Accelerated Recovery from Significant Sport Injury
A Surgeon and IRONMAN Finisher’s Story
BY: Dr. M. Kameda B.Sc. (Kinesiology), M.Sc. (OT), MBChB (Medicine and Surgery, Glasgow, UK)
In April 2010, after having been training for Ironman Nice for the previous 10 months, I ruptured my right Achilles tendon playing a friendly game of badminton with my husband. He rushed me to the nearest UK Accidents and Emergency department where I was assessed within 20 minutes and given the option of either conservative treatment (graduated cast in plantar flexed position for 6-8 weeks, non-weight bearing with return to full activity after 6-12 months) or surgical repair (with cast in plantar flexed position for 4-6 weeks, touch weight bearing, with return to full activity in 6 months). Though I was really upset about not being able to run in the Northern Marathon with my husband in 2 weeks, I secretly took consolation in the hopes of still participating in the Ironman (Very much discouraged by the orthopaedics doctors). I weighed the pros and cons and I opted for surgical treatment, which would give me the greatest hope of seeing the finish line in France. I was allowed home for the evening and asked to return at 8am for an elective 9am Achilles tendon repair surgery.
When I came out of the operating room, I was informed the rupture was lower than usual location and therefore the scar was longer, otherwise, there were no complications. I went home later that afternoon with crutches and a back slab cast and was asked to return for a light-weight cast in 48 hours. Still 11 weeks from the Ironman, I felt it may still be possible for me to participate if I was cautiously aggressive with my rehabilitation. This was where my background in Kinesiology, Occupational Therapy and Medicine helped me to make informed choices about what to do here (I knew there was a reason why I was in university for so long!). On my return from hospital, I didn’t sleep the first night and spent the entire time reading every peer reviewed journal article available and numerous blogs describing the advantages of early weight-bearing with certain Achilles repair techniques. I was fortunate to have been able to read my operation note (because I worked in that hospital as a intern at the time) to see what technique was used in the tendon repair and decided for myself that the re-rupture risk was low enough for me to treat myself with a rocker bottom air boot. I ordered the boot online and the boot arrived a day after the light-weight cast was set. My husband helped cut me out of the cast and I placed myself into the boot with heel raised at 160 degrees to start.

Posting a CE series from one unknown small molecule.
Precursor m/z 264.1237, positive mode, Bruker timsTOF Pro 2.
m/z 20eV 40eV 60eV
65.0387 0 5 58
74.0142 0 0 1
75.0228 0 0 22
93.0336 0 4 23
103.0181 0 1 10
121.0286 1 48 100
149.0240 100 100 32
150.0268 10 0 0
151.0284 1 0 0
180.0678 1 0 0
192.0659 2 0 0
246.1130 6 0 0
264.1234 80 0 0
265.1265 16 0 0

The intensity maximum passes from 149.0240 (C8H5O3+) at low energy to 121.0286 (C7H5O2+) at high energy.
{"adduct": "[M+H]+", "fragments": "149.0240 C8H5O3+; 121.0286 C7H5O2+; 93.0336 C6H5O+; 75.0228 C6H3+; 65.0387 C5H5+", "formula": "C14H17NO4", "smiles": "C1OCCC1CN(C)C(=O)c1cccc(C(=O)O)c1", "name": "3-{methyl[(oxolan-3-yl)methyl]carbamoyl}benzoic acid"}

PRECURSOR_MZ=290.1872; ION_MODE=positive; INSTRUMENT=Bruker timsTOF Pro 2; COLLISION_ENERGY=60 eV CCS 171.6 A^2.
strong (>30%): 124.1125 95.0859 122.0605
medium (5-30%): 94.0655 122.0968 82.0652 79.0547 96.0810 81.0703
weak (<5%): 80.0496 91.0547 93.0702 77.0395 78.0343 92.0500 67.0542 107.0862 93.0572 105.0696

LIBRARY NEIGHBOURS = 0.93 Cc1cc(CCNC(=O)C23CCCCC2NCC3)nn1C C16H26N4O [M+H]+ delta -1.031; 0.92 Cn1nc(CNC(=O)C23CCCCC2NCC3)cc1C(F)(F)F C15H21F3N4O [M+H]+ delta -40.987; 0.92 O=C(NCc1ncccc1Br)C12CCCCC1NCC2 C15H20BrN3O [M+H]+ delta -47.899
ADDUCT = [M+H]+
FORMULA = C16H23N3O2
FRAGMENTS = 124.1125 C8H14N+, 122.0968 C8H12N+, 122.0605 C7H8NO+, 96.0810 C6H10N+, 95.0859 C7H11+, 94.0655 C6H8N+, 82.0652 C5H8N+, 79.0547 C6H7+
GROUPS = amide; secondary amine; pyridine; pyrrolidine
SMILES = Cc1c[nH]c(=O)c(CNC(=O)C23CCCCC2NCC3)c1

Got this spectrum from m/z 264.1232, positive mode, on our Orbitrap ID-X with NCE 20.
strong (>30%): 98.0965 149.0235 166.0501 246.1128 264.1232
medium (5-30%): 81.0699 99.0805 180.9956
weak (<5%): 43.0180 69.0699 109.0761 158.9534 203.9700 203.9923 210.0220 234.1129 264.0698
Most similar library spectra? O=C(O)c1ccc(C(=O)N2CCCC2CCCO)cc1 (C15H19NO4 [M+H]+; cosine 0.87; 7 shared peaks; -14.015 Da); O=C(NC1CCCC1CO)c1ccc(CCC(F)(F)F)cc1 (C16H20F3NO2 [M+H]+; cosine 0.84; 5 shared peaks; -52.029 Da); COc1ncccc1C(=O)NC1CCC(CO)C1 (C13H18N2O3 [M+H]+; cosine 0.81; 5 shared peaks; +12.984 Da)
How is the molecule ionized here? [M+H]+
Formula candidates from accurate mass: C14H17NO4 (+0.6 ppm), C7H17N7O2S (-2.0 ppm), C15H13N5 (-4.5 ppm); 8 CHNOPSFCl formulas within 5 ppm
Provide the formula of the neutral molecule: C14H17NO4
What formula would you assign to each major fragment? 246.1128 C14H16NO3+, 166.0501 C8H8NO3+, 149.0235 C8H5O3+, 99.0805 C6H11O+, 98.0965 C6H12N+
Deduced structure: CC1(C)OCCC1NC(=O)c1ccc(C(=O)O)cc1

I continued to keep up my aerobic training by continuing on my trainer and was back on my bike trainer on day 2 post-op. Unfortunately, by the second week, I started to feel considerable pain in my Achilles. More so than before the surgery when I actually ruptured the tendon. I then started to read about what may have been happening to me and came across numerous articles of post-Achilles repair complex pain syndrome, to which there really was very little successful treatment options. I continued to train through the pain and by week 3, I was back in the gym on the cross trainer with my rocker bottom boot. Five weeks after surgery I was into a shoe with a slight heel raise and able limp to the side of the pool on my tip toes in order to do full workouts in the pool.
Prior to all of this, after passing all my Canadian Medical Examinations, I had organized a 3 week observership in Calgary to study the Canadian surgical practices in preparation for my eventual return to Canada as a surgeon. Though I ignored the dull aching pain in my Achilles for the first 5 weeks, after 3 weeks of continuous standing in the OR, observing 4-6 hour surgeries, the pain kept me up at night and was getting significantly worse. Despite keeping up the aerobic end of my ironman training, for the first time since the operation, I was starting to become doubtful of my participation in France as I hadn’t done any actual running in nearly 8 weeks. The rehabilitation course I was taking seemed to be taking far longer than I anticipated and felt at this rate of recovery, I wouldn’t make my June 27th Ironman deadline.
Fortunately, I was staying with Dr. Melina Roberts at the time and she told me about Visceral Manipulation and how it helps her patients. I thought it was an interesting intervention for “visceral” problems but didn’t understand how it would help my Achilles pain. She described the biology behind the pain I was experiencing from a different paradigm from allopathic medicine in terms I could understand. I was all for any treatment which would help alleviate this pain and stiffness. As a very different approach to what I would have considered to be “worked on”, it was very light and focused manipulation on the layers of scar tissues around my surgical site. I must say that during the treatment, I wasn’t sure anything was really happening. Even that evening, I went to bed wondering if I felt any different. It was as soon as the next day that I noticed a significant improvement in both stiffness and pain. After a second treatment, I was able to “trot” slowly with a small heel raise in my running shoes on the sidewalk. By the end of week 9, I ran daily on the treadmill instead of the cross trainer and and managed 25km by the day before my flight (i.e., a week before the event to acclimatize). The evening before the race, still slightly worried, I wrote the important cut off times I had to make in order to make it to the finish before the 16-hour deadline.
On June 27, 2010, I completed Ironman Nice in 14 hours and 41 minutes. I know I have Dr. Roberts and the encouragements of my amazing husband to thank for getting me to that ironman finish line.